The collision of global markets and social mood

Friday, September 12, 2014

Scotland, The 10-Year, And The Bull/Bear Line

Yesterday's large down tick at the open worked itself out with a lower low on lighter ticks for a classic positive divergence set up. Doing so it also created a bullish three-wave structure that should bode well for higher prices. Again, 2000.47 is the key level, though, and I am using it as a bull/bear line.

Failure to break above it could keep pressure on lower prices down to the 1970 area. A break above it should clear the way to eventual new all-time highs. Those highs, anywhere in a range from 2014.18-2081, would be seen by me as areas to get short.

Of course it looks as if the timing will once again occur when I'm away from the screens. I'll be out all next week. I'd rather not be trading from a phone, but if I have to, I have to.

For now, the 10-year note seems to be important to monitor, as it remains above 2.5% and price has not bounced yet.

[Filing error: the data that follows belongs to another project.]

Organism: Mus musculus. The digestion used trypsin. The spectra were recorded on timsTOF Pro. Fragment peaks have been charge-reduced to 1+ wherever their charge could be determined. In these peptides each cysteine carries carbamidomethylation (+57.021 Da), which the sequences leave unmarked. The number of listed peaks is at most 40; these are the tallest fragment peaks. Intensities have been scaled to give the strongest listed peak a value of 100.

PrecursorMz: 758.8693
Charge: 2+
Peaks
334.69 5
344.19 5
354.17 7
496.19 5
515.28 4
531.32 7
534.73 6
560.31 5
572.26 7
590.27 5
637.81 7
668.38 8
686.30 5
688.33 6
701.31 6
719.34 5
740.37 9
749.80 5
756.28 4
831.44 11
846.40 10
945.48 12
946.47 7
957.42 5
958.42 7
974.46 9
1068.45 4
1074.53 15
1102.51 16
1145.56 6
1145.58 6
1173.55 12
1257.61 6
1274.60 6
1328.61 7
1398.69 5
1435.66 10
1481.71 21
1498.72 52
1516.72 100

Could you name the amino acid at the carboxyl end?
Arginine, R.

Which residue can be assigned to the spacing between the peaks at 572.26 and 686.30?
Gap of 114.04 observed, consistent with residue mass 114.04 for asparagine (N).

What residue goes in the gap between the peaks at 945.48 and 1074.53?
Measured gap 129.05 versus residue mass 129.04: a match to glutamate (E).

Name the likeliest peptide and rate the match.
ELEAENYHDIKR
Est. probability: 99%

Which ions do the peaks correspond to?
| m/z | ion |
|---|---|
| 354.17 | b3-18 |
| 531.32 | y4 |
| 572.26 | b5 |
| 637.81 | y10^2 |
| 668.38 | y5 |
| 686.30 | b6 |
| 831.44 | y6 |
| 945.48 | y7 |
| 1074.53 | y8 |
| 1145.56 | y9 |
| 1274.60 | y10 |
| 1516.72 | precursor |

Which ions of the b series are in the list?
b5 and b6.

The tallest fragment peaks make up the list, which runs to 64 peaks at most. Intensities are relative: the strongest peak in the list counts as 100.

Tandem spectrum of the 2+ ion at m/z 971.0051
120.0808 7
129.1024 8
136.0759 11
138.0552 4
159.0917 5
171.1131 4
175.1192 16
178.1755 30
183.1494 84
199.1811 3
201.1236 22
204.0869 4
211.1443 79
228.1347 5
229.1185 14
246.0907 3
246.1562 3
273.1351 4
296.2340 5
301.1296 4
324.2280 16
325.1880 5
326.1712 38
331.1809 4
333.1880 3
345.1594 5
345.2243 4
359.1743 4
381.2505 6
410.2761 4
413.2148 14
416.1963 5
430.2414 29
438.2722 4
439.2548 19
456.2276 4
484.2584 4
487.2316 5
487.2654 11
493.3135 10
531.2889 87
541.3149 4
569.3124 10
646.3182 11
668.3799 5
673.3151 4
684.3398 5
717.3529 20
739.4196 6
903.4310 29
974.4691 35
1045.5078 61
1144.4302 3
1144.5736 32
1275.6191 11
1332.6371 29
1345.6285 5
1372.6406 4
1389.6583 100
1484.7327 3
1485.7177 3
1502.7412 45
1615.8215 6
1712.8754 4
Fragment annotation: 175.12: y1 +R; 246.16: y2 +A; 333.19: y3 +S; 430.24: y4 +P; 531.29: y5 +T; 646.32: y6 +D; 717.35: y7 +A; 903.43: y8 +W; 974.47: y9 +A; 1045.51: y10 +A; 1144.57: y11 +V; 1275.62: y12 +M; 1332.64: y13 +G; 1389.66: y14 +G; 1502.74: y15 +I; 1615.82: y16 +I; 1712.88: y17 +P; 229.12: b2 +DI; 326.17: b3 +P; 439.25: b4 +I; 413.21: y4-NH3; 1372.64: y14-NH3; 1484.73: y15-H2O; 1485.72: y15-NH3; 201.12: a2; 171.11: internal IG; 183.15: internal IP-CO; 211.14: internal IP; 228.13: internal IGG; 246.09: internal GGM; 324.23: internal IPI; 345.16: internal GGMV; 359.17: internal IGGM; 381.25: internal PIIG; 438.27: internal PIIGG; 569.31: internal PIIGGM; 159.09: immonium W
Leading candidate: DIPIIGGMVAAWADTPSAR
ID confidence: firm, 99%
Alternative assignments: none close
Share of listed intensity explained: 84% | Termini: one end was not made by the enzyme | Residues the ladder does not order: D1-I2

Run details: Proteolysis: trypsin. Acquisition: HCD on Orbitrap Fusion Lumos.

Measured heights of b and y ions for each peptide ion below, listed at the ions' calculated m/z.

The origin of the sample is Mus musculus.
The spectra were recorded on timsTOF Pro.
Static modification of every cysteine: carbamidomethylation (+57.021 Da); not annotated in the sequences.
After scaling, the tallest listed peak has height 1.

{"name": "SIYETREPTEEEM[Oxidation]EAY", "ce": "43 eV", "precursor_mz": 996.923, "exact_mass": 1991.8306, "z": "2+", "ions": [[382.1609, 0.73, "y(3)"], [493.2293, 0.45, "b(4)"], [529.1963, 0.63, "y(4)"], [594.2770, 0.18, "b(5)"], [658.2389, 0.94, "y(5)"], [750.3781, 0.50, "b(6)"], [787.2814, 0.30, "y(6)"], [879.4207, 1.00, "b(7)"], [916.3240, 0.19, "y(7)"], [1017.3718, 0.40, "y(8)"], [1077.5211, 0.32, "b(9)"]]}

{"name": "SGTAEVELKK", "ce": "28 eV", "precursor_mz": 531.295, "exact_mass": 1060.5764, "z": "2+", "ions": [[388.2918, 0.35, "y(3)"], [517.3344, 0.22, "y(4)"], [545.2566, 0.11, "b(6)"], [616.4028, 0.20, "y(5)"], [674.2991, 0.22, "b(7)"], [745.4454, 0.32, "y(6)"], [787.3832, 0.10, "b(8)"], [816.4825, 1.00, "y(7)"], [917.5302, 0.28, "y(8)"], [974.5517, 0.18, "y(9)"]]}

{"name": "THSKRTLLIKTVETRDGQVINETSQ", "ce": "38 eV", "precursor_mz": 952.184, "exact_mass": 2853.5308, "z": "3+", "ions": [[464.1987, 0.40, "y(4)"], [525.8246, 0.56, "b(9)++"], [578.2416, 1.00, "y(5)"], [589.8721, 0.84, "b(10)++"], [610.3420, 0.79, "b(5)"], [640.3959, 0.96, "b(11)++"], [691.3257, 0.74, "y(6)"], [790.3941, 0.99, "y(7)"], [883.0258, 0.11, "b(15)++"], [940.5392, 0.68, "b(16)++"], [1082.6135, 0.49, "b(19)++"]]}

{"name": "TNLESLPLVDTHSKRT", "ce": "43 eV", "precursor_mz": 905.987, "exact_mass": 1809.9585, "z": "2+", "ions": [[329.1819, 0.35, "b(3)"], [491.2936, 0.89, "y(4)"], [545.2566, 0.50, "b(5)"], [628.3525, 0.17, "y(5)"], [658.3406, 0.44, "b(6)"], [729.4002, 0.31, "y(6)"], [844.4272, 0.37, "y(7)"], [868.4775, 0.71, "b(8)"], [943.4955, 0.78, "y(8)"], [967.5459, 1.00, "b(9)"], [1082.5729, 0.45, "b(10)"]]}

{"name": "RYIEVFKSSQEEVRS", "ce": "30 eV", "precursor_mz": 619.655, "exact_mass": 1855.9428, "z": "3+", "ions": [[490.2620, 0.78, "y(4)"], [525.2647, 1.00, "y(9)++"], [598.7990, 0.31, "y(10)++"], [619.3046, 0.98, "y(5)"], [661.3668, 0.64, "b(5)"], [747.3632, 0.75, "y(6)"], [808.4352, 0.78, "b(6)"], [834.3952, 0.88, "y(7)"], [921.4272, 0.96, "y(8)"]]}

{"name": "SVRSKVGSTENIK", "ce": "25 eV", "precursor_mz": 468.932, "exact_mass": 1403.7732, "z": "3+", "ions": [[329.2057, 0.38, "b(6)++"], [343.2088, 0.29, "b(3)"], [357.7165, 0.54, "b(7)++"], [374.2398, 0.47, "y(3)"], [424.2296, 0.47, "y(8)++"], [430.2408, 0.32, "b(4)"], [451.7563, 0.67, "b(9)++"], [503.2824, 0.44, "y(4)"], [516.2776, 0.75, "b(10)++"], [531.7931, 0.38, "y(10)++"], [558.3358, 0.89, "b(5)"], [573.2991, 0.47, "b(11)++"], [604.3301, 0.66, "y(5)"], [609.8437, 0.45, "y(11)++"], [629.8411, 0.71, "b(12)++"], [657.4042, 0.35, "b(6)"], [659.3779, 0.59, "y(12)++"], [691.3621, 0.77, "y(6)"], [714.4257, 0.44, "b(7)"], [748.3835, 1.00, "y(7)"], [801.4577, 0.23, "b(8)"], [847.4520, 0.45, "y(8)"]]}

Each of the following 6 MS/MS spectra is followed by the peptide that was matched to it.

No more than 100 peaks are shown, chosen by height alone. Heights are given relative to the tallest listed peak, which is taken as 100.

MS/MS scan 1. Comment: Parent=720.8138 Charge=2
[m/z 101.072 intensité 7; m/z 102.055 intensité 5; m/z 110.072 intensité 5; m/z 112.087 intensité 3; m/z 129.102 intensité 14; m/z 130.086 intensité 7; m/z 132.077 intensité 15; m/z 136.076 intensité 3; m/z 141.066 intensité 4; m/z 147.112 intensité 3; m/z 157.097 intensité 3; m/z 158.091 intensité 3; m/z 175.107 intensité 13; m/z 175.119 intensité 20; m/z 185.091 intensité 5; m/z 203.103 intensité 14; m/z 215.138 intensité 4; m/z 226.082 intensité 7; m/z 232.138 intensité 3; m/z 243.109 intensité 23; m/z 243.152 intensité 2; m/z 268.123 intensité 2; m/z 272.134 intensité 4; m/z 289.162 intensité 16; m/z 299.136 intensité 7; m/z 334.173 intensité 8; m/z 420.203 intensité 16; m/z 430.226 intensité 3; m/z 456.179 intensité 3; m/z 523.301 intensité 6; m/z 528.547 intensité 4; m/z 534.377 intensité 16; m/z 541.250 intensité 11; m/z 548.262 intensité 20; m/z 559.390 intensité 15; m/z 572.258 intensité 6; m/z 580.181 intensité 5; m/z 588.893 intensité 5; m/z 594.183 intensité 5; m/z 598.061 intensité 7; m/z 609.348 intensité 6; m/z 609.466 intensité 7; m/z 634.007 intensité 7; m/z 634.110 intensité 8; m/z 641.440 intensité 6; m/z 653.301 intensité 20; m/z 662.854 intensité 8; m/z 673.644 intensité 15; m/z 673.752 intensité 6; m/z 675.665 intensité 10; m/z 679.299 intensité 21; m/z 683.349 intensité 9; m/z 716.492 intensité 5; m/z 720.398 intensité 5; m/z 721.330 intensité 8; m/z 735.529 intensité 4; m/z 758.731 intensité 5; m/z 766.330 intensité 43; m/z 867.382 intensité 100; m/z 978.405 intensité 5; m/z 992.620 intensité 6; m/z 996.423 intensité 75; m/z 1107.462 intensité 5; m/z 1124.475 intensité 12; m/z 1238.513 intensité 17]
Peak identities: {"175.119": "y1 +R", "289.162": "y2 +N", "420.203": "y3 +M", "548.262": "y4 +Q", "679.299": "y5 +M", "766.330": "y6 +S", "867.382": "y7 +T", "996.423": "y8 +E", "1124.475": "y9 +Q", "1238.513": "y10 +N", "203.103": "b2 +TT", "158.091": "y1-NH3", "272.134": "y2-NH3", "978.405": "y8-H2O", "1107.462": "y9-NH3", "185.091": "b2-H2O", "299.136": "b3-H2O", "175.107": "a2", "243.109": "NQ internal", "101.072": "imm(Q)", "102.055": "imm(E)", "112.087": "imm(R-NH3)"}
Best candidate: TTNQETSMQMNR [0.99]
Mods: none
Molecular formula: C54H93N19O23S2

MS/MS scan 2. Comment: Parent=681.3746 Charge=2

Elsewhere, it is hard to understand all the hand wringing over the succession vote in Scotland. This is simply what happens, according to socionomic theory, in bear markets -- things break apart.

In bull markets, they come together. Socionomics points out how the EU finally came together in a bull market after centuries of warring.

The mere vote in Scotland to leave the UK -- regardless of the outcome -- could be seen as a bear market indicator. Yes. Just because the stocks around the world are at nominal highs doesn't mean that social mood can't be turning negative at the same time. It's a possible indication of a very large turn.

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